Home » Music » Tru Oil vs Tung Oil – What’s BEST For Your Guitar? [A Practical Guide]

Tru Oil vs Tung Oil – What’s BEST For Your Guitar? [A Practical Guide]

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Still debating which natural polish is the best for your guitar? Then you’ve come to the right place!

Tru oil

Tru oil is made from linseed that contains additional oils, mineral spirits, and urethane varnish. The removal of the non-drying components from the mixture ensures that the finish will dry completely. 

It offers a very robust finish that is quite simple to fix if damaged. Tru-Oil is regarded by certain luthiers, gunsmiths, and woodworkers as the best wood finish on the market.

Tru-Oil offers the best of both worlds since it combines oil and varnish. It soaks into the wood to improve the grain and guard it against excessive drying while also applying a thin layer of varnish to the surface to give abrasion resistance. 

It is simpler to sand off the thin varnish covering and reapply Tru-Oil to the wood when repairs are required idea is to sand off a genuine varnish finish, strip the wood down to its bare wood, and then refinish it.

Tung oil

The tung tree, indigenous to China and a few other Asian nations, produces pure Tung oil, a drying oil derived from the tree’s seed.

For millennia, oil has been used to treat stone as well as give boats and other wooden things a water-resistant gloss. Other drying oils, including walnut, linseed, and soy, are great alternatives to pure tung oil.

The versatility, toughness, food safety, and protective waterproof finish of tung oil are just a few of the many reasons why people enjoy it for their projects. 

It also doesn’t mildew, darken, or grow rancid. Practically speaking, tung oil may be applied more quickly and easily than other oils because of how quickly it dries. 

In terms of aesthetics, tung oil also cures a lovely matte finish that enhances the depth of the woodgrain and gives any surface an antique-style feel.

Tru oil vs. Tung oil vs. Danish oil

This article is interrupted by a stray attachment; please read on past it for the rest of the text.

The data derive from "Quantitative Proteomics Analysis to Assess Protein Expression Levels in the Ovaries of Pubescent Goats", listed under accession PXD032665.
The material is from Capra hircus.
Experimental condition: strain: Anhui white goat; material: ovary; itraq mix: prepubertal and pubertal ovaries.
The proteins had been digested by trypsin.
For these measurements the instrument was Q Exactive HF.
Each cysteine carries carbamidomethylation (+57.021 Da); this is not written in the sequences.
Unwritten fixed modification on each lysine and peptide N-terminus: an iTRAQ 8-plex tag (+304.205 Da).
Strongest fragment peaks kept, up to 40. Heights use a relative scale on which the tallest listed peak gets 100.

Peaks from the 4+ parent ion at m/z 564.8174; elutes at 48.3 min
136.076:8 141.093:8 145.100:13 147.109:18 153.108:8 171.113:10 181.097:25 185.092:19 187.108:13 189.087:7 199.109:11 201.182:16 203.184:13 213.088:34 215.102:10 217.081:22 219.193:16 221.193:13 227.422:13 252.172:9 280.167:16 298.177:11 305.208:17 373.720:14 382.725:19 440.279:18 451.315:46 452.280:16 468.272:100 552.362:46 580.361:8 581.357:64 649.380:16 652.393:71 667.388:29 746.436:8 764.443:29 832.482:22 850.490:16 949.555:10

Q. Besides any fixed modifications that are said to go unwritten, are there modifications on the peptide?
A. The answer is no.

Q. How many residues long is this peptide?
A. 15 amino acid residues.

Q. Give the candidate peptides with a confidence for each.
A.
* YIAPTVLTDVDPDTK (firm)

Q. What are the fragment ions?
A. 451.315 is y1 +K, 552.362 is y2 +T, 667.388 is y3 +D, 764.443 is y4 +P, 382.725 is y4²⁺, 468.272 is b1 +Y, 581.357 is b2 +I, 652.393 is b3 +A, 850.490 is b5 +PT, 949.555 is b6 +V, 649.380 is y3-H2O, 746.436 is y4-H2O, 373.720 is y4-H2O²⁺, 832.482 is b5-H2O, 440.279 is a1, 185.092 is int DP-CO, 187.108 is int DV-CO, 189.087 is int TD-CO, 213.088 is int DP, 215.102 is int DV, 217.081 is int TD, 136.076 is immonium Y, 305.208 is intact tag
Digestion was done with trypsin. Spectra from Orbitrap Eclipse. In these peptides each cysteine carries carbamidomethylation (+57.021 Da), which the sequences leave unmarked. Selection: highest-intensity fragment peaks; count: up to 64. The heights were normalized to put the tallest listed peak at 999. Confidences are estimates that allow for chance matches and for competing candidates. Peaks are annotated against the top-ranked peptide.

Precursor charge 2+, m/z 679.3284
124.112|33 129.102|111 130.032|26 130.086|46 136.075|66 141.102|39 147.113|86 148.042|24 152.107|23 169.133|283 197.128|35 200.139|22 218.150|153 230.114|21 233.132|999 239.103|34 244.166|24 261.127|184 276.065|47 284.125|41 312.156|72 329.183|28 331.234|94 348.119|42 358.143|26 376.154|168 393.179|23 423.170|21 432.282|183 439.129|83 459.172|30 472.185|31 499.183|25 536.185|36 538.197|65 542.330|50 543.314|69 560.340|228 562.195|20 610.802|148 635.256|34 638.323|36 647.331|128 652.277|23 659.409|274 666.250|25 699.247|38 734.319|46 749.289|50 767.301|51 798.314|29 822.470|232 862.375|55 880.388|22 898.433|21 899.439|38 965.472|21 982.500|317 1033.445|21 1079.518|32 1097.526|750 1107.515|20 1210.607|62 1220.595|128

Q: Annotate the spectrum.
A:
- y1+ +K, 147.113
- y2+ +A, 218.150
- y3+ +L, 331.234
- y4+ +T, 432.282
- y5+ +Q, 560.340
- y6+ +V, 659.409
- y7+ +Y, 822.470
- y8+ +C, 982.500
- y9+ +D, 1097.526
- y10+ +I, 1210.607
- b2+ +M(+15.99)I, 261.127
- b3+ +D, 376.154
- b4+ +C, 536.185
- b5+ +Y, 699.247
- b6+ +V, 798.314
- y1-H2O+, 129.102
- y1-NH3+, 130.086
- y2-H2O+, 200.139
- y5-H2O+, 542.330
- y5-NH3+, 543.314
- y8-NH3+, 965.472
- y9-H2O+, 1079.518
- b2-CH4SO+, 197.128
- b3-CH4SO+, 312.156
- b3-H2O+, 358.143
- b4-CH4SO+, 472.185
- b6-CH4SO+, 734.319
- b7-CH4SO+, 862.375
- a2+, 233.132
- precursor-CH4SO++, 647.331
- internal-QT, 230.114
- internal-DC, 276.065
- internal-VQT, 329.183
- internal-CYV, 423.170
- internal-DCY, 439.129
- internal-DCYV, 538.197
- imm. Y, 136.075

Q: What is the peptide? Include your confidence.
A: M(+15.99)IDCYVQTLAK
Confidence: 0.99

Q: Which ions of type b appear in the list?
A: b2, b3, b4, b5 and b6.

For the final coats of finish on your DIY guitar kit, you’ll need 240mL (8oz) of tru-oil. This has a really excellent wood-like finish and is quite simple to use.

To achieve the desired results, use it with all of our products, including dye and color lacquer. 

Using dyes or opting for a natural finish will draw attention to the prior coat or the wood’s natural grain. Despite being a flammable product, it can be used without protection in your homes, garages, and storage rooms.

Tung oil, also known as China wood oil, is made by pressing the seed from the tung tree’s nut (Vernicia fordii). 

The usage of oil and references to it are said to have come from ancient China and can be seen in Confucius’ writings from around 400 BC.

When tung oil is exposed to air, it hardens (via polymerization), creating a transparent layer with an almost wet appearance. 

After several coats, the finish, which is primarily used to polish and protect the wood, may almost resemble plastic. Linseed, safflower, poppy, and soybean oils are related drying oils.

Danish oil

Popular wood finishes include Danish oil, which is essentially a blend of oil, a varnish, and a thinner. These components work together to enhance the wood’s natural beauty while offering more surface protection than simple oil finishes.

All you need to make a basic mixture is equal portions of poly, boiling linseed oil, and mineral spirits (each a third). Avoid using normal linseed oil because it won’t dry properly and will make the finish more challenging.

Each component should be added to a glass jar and thoroughly mixed. It is then prepared for usage.

Use tung oil instead of boiling linseed oil and aquatic varnish in place of poly if you want superior moisture protection. Just remember that tung oil dries.

Tru-oil vs. Linseed oil

An oil made from plants called tung oil is used to finish wood. It enhances and safeguards the wood by penetrating the grain and drying quickly.

It comes from the seeds of the tun g tree in Eastern Asia and is among the world’s oldest and most widely used wood finishes. 

Tung oil has become a standard among artisans who make excellent furniture in the United States and other countries. It is safe for food, non-toxic, and for the environment.

It is challenging to obtain furniture that is constructed with raw or 100% pure tung oil instead of linseed oil.

It’s typical for manufacturers to mislabel things as tung oil when they’re not, and many artisans will utilize polymerized or boiled tung oil.